Putting in place noneconomic damage caps appears to reduce payouts more than not having caps, but when caps increased to $500,000, the effect on payments was neutralized, new research shows.
Specifically, any cap trimmed average payments by 15% ($42,980) compared with no cap, and a $250,000 cap reduced average payments by 20% ($59,331), researchers report in an article published in Health Affairs. However, when caps reached $500,000, they no longer had a significant effect, compared with no cap.
Seth Seabury, PhD, an associate professor at the Leonard D. Schaeffer Center for Health Policy and Economics, and colleagues analyzed 220,653 total claims from 1985 to 2010, of which 74,366 (33.7%) involved indemnity, from the Physician Insurers Association of America Data Sharing Project. The database is the largest collection of paid and unpaid malpractice claims from private insurers in the United States.
They merged that information with information on state liability reforms to gauge the effect of state malpractice reforms on the average size of malpractice payments in 10 physician specialties.
Effect Varies by Specialty
In general, higher caps had little effect on payouts by specialty. The more restrictive caps were linked to significant drops in award sizes for seven of the 10 specialties. Researchers found the largest effect came with claims involving pediatricians and the smallest effect was on claims involving surgical subspecialties and ophthalmologists.
Bernard Black, JD, professor at Northwestern University Law School and Kellogg School of Management in Chicago, Illinois, said he found similar results for payout of claims relative to size of caps in his research 2 years ago, using a different data source.
Huge caps may have little effect because physicians have total policy limits, he said.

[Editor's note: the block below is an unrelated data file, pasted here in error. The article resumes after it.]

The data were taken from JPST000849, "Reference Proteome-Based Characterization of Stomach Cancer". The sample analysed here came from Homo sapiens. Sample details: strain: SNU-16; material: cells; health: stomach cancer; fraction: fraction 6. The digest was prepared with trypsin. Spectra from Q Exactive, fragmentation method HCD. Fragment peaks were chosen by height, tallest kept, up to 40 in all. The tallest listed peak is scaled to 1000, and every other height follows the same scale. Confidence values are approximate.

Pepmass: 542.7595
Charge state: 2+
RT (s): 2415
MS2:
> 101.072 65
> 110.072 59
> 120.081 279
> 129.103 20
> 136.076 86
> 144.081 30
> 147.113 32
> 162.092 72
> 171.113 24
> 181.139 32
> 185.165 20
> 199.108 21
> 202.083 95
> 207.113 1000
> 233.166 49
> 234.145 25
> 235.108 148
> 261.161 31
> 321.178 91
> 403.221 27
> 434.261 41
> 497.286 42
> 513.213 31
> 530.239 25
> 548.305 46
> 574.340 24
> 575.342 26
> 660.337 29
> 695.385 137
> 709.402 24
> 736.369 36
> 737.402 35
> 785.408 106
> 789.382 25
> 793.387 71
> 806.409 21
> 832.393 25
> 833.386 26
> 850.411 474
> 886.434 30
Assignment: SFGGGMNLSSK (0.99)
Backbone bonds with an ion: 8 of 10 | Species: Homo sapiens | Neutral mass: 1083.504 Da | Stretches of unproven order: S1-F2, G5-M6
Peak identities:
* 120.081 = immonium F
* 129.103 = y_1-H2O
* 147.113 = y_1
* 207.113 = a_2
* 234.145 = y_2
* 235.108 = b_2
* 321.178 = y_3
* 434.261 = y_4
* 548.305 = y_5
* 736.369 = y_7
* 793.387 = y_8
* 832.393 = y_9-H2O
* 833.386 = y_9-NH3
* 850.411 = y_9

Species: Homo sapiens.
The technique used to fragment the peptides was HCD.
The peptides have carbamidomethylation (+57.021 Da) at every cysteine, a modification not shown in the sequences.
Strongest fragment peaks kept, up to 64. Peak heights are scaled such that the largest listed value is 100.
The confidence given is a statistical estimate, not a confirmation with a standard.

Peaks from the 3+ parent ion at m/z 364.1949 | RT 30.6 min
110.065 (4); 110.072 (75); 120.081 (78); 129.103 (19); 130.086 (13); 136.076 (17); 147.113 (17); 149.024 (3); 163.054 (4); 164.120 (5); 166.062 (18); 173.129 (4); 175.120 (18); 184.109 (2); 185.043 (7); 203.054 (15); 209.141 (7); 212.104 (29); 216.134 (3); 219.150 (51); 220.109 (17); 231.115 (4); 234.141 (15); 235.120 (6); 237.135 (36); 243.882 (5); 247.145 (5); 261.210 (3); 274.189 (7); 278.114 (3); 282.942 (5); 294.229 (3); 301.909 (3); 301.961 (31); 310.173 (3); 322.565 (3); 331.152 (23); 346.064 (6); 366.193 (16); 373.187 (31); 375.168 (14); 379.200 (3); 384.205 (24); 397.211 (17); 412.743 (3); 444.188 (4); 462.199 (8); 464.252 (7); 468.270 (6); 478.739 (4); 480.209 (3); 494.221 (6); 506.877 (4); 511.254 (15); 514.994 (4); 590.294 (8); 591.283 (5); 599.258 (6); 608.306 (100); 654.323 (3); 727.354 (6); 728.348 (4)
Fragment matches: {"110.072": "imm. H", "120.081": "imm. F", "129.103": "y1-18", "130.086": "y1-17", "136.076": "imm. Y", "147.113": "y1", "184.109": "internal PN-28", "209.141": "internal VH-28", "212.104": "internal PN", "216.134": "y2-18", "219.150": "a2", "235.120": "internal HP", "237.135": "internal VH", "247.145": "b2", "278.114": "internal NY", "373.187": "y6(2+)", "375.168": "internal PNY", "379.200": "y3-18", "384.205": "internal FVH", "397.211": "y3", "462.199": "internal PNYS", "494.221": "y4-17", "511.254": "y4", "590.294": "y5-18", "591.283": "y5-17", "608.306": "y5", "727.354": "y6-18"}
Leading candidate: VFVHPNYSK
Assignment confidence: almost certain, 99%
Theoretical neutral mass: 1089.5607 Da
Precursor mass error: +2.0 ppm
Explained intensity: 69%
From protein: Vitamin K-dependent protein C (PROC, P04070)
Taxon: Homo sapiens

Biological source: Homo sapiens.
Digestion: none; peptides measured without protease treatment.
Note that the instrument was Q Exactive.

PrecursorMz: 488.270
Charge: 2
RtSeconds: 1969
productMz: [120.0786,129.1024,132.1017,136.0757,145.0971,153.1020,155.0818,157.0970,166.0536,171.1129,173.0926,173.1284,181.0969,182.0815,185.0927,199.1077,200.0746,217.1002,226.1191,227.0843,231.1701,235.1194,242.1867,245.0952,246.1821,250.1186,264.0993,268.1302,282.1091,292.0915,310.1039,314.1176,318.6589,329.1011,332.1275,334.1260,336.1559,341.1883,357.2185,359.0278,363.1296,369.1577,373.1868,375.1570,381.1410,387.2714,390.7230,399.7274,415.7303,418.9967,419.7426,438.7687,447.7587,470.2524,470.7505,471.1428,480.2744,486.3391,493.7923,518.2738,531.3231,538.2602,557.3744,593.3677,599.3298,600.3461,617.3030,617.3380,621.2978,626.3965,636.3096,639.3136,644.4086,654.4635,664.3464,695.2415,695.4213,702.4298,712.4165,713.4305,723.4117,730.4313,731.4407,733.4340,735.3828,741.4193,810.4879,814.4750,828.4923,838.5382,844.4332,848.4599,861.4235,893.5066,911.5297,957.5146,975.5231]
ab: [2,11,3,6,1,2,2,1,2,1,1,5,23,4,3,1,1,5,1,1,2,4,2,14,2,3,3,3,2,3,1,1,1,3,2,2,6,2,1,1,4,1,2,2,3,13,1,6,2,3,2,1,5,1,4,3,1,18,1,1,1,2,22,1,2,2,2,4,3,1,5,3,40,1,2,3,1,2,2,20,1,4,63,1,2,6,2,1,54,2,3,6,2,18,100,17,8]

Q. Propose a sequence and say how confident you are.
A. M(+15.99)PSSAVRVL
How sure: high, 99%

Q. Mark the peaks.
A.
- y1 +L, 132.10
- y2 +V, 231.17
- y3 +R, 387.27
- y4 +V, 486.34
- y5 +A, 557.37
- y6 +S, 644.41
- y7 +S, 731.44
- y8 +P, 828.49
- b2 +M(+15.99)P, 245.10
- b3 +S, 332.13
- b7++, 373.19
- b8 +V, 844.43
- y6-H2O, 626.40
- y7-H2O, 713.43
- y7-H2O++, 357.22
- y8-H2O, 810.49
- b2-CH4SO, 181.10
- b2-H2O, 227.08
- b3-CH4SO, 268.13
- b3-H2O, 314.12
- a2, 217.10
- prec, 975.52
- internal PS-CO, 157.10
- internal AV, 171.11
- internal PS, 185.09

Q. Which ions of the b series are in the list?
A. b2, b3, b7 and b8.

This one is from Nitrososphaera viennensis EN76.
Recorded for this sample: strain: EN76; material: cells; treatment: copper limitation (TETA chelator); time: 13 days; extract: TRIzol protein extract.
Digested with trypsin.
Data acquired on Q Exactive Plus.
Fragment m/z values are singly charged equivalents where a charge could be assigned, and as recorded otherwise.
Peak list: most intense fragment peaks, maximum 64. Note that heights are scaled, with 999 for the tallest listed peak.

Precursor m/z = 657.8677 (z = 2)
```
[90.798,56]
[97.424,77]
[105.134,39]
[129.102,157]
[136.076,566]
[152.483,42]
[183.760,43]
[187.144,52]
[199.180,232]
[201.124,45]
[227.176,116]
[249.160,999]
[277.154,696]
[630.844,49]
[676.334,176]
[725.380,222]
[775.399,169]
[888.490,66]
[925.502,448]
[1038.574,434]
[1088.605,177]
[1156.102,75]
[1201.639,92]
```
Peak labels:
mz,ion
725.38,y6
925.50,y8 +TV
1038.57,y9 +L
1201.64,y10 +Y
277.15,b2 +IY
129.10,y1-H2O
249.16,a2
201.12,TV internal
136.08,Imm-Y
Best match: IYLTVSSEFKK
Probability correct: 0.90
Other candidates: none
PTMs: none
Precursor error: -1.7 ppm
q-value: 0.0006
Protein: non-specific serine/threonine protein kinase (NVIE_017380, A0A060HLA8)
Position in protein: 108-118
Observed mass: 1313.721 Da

“So if you have a cap of a million dollars on noneconomic damages, but the physician basically has a hard cap on all damages because he has a million-dollar policy, the cap doesn’t mean anything anymore,” he said. “It’s really, really hard to go over a physician’s limits and collect from personal assets.”
Higher noneconomic caps might matter more for hospital payouts, he said, because they have deeper pockets, but that goes beyond the focus of the current study.
“Caps are good for physicians. We know that. They’re bad for health care spending, bad for quality, and don’t attract more physicians. Why would you do this?” Black said. “The case that it’s good for anybody else is just not there.”
The authors say their findings do not necessarily mean the caps benefit society.
“Other researchers have questioned the fairness of noneconomic damages caps by pointing out that they lower award sizes the most for patients with grave and disfiguring injuries. Our study was limited to assessing the impact of noneconomic damages caps on claim outcomes. A comprehensive assessment of the implications of the caps for social welfare would require a complete accounting of the costs and benefits of reform, including the potential impact on patients,” they write.